Feb 172015
 

Are you blogging or are you writing a book? Why not both!

This year marked another year at the San Francisco Writers Conference, and I had a great time. One topic that was raised in a conversation with some attendees was the idea of Amazon.com as a place to blog. What’s that, you ask? Amazon is a place for books! This is what I mean – I don’t mean posts blogs, but take your blog ideas, and expand them into books. Yes, but many of those books are Level 50 blogs (video game reference), as you will see especially in the $0.99 books.

Continue reading »

Jan 162015
 

Episode-39Justin-SloanWhen we think of post-military careers, “creative writing” isn’t always the first thing to come to mind. But that’s what writing is for our own Justin Sloan.

He was recently interviewed for a One Bold Move podcast (link below) that focused on his transition out of the military and into a life of creative writing. But for Justin, it’s not so much about choosing creative writing.  It’s about (1) How to discover your passion, and (2) How to follow your passion.

Continue reading »

Dec 252014
 

The Crimson VaultAs a Christmas present to all of you, I would like to share my interview with Will Wight, the author of the Travelers Gate trilogy. It makes sense for me to share this with you all today, because Will is offering a Christmas discount on the second book in his trilogy, The Crimson Vault. He also has his next series coming out soon, and the cover looks amazing (Of Shadow and Sea). To add extra candy to the stockings, my book Creative Writing Career features his interview and many more, and is also on a Christmas sale for $0.99. So treat yourself to some Christmas magic and pick up electronic copies of both of our books and enjoy some wonderful reading this weekend.

Will went straight into an MFA program from undergrad, published the first book of his trilogy, and has had some success working as an author. The result of his drive to write was that he did not have to find a mediocre desk job like many of us have to do in order to pay the bills—he is a writer who pays his bills through his writing. We have much to learn from Will.

Continue reading »

Dec 172014
 

adaptingHave you considered turning your novel into a screenplay? How about a graphic novel? Video Game? Many writers out there find that dipping their toes in multiple lakes leads to a greater chance of success, and if nothing else it will lead to more discoverability.

Take for example, the first question I ask of Allen Warner (below), in my interview with him that you can find in my book, Creative Writing Career. Allen’s journey included a screenplay, a short story, and the published graphic novel series. And the screenplay was optioned! This likely would not have been possible if he just sat back and wrote the novel version.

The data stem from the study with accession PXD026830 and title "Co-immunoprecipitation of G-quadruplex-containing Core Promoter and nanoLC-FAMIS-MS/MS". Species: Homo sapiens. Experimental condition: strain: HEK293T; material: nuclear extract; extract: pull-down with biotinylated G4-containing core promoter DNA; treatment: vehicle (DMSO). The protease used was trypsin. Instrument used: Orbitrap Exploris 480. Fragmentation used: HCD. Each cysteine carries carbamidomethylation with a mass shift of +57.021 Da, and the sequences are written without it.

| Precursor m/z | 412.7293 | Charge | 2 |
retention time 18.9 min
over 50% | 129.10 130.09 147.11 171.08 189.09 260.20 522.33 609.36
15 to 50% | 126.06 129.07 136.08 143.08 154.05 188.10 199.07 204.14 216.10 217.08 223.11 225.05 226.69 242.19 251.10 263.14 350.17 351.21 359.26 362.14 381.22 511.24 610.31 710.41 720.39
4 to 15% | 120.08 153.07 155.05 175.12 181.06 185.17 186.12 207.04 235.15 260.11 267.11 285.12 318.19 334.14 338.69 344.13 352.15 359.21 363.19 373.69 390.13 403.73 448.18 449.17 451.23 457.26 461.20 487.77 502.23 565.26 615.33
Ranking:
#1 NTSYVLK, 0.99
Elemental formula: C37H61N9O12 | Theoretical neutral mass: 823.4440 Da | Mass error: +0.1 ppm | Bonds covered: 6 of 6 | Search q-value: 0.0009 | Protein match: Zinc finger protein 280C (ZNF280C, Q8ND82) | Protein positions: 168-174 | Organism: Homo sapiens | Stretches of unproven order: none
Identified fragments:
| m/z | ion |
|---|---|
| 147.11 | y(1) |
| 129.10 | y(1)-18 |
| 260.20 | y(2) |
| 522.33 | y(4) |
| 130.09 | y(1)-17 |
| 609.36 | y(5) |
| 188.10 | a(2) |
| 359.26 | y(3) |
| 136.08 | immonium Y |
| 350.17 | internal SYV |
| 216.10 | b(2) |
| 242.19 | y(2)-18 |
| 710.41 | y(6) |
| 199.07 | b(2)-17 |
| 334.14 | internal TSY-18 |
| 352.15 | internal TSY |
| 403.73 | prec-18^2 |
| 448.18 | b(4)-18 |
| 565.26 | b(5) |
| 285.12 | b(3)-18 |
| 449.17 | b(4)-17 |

Continue reading »

Oct 282014
 

Tomiko BrelandToday I am happy to share my interview with Tomiko Breland, who I had the pleasure of meeting at my time in the Johns Hopkins MA in writing program. Tomiko is a fiction writer and an Associate Publisher at The Zharmae Publishing Press. She won the Ploughshares Emerging Writer’s Contest and is working on a novel. Additionally, she has an editing/graphic design/freelance business, called Paper Star Editorial & Design.

(If you would like to read more interviews, check out my book that will be coming out late November on how to position yourself for a creative writing career. To get on the mailing list, contact me at SloanArtst@gmail.com)

Continue reading »

Sep 232014
 

Jerri BellThis week I had the great pleasure of being introduced to Jerri Bell, who was kind enough to share some thoughts with us on the process of editing and how she got to this point. Jerri Bell served in the Navy from 1988-2008. Her fiction has been published in Stone Canoe; her nonfiction has been published in The Little Patuxent Review and the Charleston Gazette-Mail, and on the Quivering Pen and Maryland Humanities Council blogs; and both her fiction and nonfiction have won prizes in the West Virginia Writers annual contests. She is currently the managing editor of O-Dark-Thirty, the literary journal of the Veterans Writing Project.

Continue reading »

Aug 272014
 

Poets and WritersFor all of us writers, publishing at least SOMETHING can be the difference in our lives that keep us writing. It’s what makes you feel like a writer, and feel justified when you tell others you are a writer. Today I would like to discuss the process of submitting short stories and poetry for publication.